TURKEY AND GREECE.—The dates from Constantinople, are to the twenty-second of August. At that time, the ultimatum of the powers had been presented to the Porte eight days, and only five clays more were allowed for deliberation; the original period of one month having been considered too long, and reduced one-half. The ambassadors of England, France and Russia, presented it together; and the Reis Effendi, after inquiring of the dragomans what were its contents, and receiving no satisfaction, laid it aside. The European papers very naturally give many different conjectures on the subject, and publish all the rumours they hear. It is said that Mr. Stratford Canning urged the Austrian Internuncio to advise the Divan to accept the propositions, but that he refused. Also, that the Prussian minister made some representations to the Reis Effendi, which were ineffectual. The limited time will expire on the 31st of August. In the mean time, the three powers are as. sembling their squadrons in the Archipelago ; the best evidence we have seen to prove that they adhere to their resolution of doing something for Greece and humanily. It also appears that the Russians are prepared for military operations by land, and that the Russian minister had signified to the Porte, that any injury or insult offered to the ambassadors or the subjects of the three allied powers, at Constantinople, would be the signal for the Russian army enter the Ottoman territory. A Russian fleet is also off the Bosphorus, on the side of the Black sea. 'The naval forces of Britain, France and Russia, were expected to join each other, and be ready for action in the first days of September. We trust that the carnage among the poor Greeks is nearly at an end. Humanity shudders in the contemplation of the sufferings, in every form, to which this oppressed people have been and still are subjected Since writing as above, an arrival from London has given us a copy of the ultimatum, signed by the plenipotentiaries severally of the tlıree great powers, and presented by them to the Turkish Reis Effendi. The conclusion of it is most decisive-It forecloses all pleas for delay, all evasion, and will not even endure silence. Its import is, “speak before the fifteen days are out, or then we will act!” And at the last accounts, three or four days beyond the alloited period had passed, without any answer from the Turk. Yet we think we have been tempted to say we fear-that after all, he will not fight. He will probably bluster as long as possible, and then yield. If he does not, we shall consider him judicially infatuated, that he may be destroyed. The English quid nuncs are divided in opinion; but the majority seem to look for war. It appears that the Greeks, since they have heard of the powerful interference in their favour, have resumed their courage, laid aside their animosities, and made head against their enemies with spirit, and with at least partial success.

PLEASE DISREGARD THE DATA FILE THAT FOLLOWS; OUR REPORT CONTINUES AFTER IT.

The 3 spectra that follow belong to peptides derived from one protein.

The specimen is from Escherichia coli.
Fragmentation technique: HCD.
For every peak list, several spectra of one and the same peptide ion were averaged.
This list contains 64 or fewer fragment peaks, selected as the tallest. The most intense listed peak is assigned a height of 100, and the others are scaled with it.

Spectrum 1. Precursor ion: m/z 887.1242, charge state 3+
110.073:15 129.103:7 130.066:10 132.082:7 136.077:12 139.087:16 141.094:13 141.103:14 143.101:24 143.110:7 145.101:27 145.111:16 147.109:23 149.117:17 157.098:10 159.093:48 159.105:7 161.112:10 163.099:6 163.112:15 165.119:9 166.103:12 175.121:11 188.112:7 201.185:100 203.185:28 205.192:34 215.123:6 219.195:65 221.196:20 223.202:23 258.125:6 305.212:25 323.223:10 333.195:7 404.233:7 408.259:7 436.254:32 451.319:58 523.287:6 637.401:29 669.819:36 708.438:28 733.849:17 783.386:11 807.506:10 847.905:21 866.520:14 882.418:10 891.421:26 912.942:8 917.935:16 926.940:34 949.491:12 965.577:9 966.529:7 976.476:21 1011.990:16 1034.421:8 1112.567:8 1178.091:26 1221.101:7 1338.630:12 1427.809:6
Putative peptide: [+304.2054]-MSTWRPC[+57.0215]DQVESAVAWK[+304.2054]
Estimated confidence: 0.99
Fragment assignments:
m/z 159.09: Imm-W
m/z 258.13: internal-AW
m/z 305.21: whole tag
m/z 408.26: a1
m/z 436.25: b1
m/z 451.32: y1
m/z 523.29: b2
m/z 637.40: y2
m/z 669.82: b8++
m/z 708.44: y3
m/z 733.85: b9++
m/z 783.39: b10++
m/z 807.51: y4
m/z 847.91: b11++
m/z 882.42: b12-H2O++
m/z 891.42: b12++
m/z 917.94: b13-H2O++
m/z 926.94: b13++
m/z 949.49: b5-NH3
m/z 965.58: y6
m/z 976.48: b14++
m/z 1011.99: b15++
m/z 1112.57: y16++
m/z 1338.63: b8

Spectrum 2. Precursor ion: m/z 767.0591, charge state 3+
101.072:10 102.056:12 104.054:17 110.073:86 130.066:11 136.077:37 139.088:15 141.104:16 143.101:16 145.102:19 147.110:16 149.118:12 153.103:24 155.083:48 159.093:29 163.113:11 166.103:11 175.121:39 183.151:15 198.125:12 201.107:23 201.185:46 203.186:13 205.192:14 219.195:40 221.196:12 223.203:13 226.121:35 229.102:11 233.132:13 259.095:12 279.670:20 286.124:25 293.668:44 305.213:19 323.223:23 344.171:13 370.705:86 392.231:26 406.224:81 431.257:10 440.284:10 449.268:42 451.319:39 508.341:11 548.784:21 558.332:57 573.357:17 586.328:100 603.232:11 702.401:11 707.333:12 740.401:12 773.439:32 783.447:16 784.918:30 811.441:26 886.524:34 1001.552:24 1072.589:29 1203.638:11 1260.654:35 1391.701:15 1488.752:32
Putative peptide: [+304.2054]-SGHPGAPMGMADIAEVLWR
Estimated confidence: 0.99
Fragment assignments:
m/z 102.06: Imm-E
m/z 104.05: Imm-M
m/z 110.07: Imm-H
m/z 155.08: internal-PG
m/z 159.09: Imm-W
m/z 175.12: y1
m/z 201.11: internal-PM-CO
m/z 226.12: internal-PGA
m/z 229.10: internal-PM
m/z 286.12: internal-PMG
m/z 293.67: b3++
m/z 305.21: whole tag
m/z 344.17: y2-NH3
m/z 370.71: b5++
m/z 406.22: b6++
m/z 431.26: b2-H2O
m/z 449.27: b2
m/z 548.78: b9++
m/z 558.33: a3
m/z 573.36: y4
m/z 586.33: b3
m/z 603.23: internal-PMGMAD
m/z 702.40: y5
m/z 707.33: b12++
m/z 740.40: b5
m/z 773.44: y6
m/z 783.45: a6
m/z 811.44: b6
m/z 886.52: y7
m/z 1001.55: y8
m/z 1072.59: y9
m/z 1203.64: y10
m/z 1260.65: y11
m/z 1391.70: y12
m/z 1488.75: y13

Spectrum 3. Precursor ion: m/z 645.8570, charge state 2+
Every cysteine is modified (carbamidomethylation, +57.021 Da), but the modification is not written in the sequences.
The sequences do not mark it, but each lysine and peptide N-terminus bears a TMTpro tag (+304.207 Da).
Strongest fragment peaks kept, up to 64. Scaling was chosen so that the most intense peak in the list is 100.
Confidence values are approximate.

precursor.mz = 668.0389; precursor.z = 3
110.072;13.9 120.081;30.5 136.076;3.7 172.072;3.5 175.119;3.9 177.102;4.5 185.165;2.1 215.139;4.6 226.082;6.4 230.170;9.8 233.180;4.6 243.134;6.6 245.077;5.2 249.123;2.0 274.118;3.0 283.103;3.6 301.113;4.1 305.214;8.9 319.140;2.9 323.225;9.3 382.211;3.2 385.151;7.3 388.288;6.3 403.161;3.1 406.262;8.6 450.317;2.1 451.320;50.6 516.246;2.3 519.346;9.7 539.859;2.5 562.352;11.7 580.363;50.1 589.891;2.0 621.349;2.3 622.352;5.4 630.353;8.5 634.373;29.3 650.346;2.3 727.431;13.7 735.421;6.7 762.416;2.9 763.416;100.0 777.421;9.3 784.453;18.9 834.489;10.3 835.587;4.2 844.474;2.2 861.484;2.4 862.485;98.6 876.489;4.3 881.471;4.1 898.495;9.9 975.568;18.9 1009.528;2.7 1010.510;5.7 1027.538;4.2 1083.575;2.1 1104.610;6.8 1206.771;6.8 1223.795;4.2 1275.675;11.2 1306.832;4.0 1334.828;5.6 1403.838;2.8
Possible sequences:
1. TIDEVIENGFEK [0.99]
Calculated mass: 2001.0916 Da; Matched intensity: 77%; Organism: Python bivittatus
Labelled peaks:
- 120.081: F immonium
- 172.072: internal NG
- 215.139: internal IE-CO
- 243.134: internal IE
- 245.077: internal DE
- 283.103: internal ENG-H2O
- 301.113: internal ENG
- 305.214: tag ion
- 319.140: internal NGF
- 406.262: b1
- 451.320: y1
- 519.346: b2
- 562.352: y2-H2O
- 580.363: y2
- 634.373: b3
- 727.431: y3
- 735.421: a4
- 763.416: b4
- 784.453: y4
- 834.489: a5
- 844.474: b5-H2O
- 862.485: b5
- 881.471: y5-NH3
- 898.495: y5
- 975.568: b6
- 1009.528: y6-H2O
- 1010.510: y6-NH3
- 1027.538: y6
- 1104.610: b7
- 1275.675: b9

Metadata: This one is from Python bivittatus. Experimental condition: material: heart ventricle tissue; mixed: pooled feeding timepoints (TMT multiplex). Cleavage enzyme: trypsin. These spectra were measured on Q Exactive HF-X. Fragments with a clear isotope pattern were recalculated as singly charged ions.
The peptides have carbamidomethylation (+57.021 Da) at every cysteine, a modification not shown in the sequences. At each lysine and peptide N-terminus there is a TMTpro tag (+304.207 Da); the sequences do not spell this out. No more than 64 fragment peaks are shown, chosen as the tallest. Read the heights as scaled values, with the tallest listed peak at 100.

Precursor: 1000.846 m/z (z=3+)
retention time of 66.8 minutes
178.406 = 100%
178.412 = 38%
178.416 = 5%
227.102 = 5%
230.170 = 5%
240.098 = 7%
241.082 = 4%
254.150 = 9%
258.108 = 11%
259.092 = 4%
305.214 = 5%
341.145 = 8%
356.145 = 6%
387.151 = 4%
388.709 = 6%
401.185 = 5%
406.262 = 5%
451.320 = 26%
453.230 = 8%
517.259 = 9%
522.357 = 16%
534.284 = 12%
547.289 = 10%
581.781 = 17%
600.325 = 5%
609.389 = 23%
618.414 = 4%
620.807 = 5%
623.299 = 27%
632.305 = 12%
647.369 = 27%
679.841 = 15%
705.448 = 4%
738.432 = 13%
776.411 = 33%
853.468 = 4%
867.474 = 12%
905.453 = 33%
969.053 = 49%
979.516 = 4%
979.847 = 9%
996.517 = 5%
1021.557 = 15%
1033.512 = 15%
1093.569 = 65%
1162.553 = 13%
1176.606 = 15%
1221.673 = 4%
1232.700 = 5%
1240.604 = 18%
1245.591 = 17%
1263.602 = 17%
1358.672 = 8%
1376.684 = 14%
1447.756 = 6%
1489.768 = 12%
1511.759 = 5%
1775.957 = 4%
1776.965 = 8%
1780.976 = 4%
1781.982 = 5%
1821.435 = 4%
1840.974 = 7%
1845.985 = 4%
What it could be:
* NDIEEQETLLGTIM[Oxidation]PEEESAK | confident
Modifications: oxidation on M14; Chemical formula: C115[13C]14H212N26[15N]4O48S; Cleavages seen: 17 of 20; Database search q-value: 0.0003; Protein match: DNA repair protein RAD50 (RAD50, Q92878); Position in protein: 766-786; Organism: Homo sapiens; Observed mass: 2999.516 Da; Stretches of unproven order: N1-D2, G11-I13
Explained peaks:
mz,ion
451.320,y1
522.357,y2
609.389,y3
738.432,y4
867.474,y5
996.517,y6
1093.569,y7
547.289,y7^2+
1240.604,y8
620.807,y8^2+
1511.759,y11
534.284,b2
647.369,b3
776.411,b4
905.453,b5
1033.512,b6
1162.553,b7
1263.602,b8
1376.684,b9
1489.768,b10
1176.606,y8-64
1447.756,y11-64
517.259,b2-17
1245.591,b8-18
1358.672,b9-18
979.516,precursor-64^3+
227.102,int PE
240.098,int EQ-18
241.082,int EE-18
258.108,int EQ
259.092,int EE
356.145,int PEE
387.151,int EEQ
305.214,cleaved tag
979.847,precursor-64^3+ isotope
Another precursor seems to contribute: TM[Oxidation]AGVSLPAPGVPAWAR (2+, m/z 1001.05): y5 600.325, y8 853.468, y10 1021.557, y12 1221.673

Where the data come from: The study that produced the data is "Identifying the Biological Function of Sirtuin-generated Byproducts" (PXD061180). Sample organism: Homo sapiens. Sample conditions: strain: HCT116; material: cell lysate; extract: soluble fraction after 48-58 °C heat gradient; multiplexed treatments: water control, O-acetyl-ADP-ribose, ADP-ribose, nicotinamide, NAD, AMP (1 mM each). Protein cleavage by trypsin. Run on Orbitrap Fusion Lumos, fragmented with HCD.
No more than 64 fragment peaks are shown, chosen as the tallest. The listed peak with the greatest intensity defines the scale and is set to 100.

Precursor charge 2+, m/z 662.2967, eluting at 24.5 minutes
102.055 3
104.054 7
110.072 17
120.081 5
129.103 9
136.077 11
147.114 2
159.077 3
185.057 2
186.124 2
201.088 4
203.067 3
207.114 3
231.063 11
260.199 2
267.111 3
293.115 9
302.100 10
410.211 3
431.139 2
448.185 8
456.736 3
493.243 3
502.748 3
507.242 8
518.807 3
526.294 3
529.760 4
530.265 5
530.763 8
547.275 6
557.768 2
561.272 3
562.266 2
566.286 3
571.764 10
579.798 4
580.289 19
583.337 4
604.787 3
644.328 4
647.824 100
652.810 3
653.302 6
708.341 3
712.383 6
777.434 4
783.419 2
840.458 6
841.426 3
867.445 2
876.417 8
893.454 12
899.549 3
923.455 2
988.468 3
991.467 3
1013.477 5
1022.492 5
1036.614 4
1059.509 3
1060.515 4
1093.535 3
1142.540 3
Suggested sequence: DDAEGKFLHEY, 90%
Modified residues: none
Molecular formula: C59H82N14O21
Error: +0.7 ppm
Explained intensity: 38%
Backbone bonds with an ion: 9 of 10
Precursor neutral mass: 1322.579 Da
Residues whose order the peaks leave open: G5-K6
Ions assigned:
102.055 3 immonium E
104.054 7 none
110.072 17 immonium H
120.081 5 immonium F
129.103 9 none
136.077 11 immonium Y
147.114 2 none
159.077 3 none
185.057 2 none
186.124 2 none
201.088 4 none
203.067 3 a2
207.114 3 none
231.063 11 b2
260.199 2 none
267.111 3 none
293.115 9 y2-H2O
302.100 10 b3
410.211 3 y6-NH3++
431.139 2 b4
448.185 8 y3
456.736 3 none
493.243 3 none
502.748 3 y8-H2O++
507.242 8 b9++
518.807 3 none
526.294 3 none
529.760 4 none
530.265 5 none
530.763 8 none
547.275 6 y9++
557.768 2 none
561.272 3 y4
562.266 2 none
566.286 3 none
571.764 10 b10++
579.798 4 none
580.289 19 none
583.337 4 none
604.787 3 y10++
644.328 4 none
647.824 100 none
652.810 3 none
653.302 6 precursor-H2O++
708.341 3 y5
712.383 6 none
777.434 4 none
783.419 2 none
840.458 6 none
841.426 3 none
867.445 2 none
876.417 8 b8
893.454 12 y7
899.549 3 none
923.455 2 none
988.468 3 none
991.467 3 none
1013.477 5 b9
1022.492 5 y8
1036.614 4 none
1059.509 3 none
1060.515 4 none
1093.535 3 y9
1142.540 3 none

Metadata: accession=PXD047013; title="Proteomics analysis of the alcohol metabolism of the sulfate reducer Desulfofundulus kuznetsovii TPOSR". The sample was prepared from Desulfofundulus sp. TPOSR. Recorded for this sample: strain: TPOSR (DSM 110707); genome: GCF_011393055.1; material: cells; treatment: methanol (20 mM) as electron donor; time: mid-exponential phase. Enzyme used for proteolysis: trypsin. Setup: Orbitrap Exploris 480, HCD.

Russia.-It appears that the rumour which we mentioned last month, that the Russian troops had suffered a defeat by the Persians, was exactly the opposite of the truth. Ii seems now to be pretty well ascertained, that the Russians, after a very sanguinary battle on the Araxes, gained a complete victory over the Persians. The war, however, still rages; and it appears that the Russians, to gain a more advanta. geous position, have made a retrograde movement this probably gave rise to the ru. mour of a defeat.